Hasna Ait Boulahcen, the woman believed to have blown herself up during the police raid that killed the suspected ringleader of the Paris attacks, swapped her party-girl persona for that of an Islamist radical just months before her death.
Boulahcen's story is that of a young woman from a broken home with an unstable disposition, who was nicknamed "Cowgirl" because of her penchant for cowboy hats before her dramatic conversion to radical Islam.
During Wednesday's dawn raid in the Paris suburb of Saint-Denis, she was heard responding to a member of the crack police team that was hunting for her cousin Abdelhamid Abaaoud, the alleged brains behind the attacks that killed 129 people last Friday.
"Where's your boyfriend, where is he?" the officer is heard shouting on a clip filmed by local residents. "He's not my boyfriend!," a high-pitched voice screams back.
Several loud explosions are then heard, with Boulahcen understood to have detonated her explosives vest to become France's first female suicide bomber.
Speaking to AFP on Thursday, both her mother and her brother said they recognised her voice from the recording immediately.
Her brother, who did not want to give his name, said she had suddenly become radicalised about six months ago when she began wearing the niqab.
"She was unstable, she created her own bubble. She wasn't looking to study religion, I have never even seen her open a Koran," he told AFP.
"It's brainwashing," added her 58-year-old mother, with whom she had been living in the gritty Paris suburb of Aulnay-sous-Bois until a few weeks ago.
For Sofiane, a neighbour in Aulnay-sous-Bois, Boulahcen had "the gift of the gab" but was also "a bit crazy".
"She might appear suddenly in front of you and start rapping."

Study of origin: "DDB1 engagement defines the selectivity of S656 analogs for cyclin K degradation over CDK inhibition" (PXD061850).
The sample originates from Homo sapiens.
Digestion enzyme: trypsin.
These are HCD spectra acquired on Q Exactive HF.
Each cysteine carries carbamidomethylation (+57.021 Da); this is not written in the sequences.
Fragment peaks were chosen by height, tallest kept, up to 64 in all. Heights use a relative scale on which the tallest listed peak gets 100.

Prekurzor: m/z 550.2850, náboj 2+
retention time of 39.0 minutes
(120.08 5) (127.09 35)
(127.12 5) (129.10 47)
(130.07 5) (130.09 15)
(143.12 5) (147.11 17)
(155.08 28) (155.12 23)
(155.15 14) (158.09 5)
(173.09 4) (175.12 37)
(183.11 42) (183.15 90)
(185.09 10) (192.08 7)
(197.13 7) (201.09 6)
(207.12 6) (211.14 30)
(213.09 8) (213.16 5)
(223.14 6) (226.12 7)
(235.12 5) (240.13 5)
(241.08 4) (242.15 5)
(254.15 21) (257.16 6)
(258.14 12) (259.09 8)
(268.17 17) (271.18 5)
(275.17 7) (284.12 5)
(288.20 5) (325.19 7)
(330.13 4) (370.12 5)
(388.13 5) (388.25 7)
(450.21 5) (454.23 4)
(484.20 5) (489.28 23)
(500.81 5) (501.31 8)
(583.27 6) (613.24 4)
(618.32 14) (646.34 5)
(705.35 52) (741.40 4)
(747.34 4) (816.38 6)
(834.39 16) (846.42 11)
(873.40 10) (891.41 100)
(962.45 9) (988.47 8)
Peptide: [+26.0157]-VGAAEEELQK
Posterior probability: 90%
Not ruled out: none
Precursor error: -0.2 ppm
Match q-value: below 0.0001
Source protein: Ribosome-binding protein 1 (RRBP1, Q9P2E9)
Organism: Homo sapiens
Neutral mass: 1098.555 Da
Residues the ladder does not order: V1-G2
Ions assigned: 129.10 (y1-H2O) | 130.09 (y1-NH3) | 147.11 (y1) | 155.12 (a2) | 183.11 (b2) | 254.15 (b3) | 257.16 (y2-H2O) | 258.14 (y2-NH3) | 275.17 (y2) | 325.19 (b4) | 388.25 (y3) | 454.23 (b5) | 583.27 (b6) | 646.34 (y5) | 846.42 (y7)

In the eastern town of Creutzwald near the German border, where her 74-year-old father lives, a longtime friend Jerome described her as a bon vivant who often wore a cowboy hat and boots and "smoked occasionally and drank on nights out".
Her father, a devout Muslim who had moved from Paris to work at the Peugeot carmaker, is believed to be currently in Morocco.
Born in August 1989, Hasna Ait Boulahcen had a turbulent childhood, part of which she spent in a foster home. Her brother recalls her years in care, from age 8 to 15, as a time when she was "happy and blossomed".
"Initially, everything went well. She was a kid like any other," albeit markedly unaffectionate, her former foster mother told AFP, speaking on condition of anonymity.
But then things took a turn for the worse. The foster mother, who wept when she saw Boulahcen's picture on television, recalled her young charge "applauding in front of the telly" when the Al-Qaeda terror network attacked the US on September 11, 2001.
As time went on the teen became more difficult, prone to angry outbursts and sneaking out at night before leaving her foster home at 15.
Sources close to the inquiry said she had been investigated in the past for drugs offences.
More recently, according to her brother, "she spent all her time on her smartphone, on Facebook and Whatsapp".
Three weeks ago, she went to live with a friend in the suburb of Drancy, he said, a town a short drive away from Aulnay-sous-Bois.
"We are really sad for all the victims," he added.